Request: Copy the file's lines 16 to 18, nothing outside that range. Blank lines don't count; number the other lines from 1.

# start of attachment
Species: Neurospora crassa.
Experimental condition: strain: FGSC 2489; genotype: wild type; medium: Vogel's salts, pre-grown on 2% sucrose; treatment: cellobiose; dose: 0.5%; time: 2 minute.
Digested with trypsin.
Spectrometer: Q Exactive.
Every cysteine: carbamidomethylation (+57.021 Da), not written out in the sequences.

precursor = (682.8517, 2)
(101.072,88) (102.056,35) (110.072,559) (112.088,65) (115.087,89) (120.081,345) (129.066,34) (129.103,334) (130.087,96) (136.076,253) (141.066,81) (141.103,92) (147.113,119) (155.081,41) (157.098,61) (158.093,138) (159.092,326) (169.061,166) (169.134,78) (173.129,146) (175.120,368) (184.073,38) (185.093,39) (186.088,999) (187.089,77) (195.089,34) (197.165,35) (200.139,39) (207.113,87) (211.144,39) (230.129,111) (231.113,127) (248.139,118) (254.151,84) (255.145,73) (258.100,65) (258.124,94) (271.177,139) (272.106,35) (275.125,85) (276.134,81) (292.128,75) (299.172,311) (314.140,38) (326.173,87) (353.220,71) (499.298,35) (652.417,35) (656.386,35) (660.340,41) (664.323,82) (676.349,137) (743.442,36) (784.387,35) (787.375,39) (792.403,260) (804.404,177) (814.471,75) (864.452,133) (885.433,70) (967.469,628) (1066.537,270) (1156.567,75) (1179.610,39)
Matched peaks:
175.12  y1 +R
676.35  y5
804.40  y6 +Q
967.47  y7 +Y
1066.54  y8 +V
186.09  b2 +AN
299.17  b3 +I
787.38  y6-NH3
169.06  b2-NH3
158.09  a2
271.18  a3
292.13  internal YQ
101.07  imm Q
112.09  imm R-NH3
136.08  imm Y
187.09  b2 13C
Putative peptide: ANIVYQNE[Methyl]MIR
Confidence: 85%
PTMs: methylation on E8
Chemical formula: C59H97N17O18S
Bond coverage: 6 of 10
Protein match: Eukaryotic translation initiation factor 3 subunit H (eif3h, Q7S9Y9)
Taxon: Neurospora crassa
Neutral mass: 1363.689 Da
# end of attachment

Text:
787.38  y6-NH3
169.06  b2-NH3
158.09  a2